Background: The valley of death, which refers to the gap due to the lack of support for the translation of basic research to related clinical studies, exists in the field of translational cannabinoid research in Japan owing to regulations. Article 4 of the Cannabis Control Act (CCA) of 1948 prohibits the use of Cannabis-based medicines. Objectives: This study aimed to explore the history of the establishment of regulations on the medical use of Cannabis-based medicines and discuss the current status of cannabinoid research and its regulation in Japan. Methods: We conducted a literature review of nationally archived official documents from the end of World War II in 1945 to 1948, which is the year the CCA was established. The documents were examined, specifically focusing on the sequence of events. Results: We found three memoranda related to the establishment of the CCA. The establishment of law on controlling narcotics was instructed by the general headquarters (GHQ)/Supreme Commander for the Allied Powers (SCAP) during the period of occupation after World War II. However, the Japanese Government decided to regulate Cannabis separately from other narcotics. Item (ii) of article 4 in the CCA, which prohibits medical application of Cannabis, was included to protect farmers growing Cannabis for the hemp content. Conclusion: Current Japanese regulations prohibiting clinical research in phytocannabinoids were instituted during the postwar era of World War II. Scientific discoveries have advanced cannabinoid research and have led positive reforms of the regulation of Cannabis in other countries. Therefore, there is ample motivation and opportunity for Japanese stakeholders to revise article 4 of the CCA for the benefit of patients.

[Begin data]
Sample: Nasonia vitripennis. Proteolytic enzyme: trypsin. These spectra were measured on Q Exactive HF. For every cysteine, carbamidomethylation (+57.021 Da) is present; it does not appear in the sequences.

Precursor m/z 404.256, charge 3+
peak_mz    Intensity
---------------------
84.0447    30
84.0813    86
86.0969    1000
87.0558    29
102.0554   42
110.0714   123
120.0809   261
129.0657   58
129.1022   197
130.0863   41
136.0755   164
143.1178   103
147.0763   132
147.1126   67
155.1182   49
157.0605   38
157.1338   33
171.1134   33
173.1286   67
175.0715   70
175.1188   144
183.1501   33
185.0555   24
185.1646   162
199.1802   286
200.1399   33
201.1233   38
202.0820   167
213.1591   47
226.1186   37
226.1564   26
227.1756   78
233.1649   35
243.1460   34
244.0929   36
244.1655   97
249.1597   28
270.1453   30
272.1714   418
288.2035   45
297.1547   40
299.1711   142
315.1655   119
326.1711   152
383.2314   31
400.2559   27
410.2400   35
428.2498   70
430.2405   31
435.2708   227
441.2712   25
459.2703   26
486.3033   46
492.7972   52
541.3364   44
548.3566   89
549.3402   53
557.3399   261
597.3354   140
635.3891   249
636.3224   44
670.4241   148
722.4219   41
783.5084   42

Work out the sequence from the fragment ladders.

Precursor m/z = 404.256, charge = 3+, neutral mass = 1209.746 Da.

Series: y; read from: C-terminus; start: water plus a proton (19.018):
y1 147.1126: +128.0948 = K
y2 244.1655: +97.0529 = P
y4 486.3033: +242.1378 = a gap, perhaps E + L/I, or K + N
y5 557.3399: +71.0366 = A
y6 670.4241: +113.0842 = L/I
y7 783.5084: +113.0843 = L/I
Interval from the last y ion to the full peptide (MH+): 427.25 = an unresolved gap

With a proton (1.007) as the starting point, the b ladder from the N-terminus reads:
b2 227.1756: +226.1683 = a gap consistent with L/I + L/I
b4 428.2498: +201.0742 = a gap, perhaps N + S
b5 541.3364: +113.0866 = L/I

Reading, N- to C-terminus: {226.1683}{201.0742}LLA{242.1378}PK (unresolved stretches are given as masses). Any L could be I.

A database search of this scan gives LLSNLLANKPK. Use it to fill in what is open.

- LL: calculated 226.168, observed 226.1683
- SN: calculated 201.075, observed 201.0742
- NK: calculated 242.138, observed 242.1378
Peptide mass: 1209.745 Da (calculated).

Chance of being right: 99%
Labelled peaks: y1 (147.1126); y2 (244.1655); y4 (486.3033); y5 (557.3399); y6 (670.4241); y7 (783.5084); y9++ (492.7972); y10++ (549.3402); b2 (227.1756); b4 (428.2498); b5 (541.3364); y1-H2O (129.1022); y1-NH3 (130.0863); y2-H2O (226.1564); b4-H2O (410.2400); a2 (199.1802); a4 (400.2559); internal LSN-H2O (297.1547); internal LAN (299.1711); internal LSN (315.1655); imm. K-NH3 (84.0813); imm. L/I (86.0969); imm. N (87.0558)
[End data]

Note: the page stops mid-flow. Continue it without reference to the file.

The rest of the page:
- medical marijuana
- valley of death
ASJC Scopus subject areas
- Complementary and alternative medicine
- Pharmacology (medical)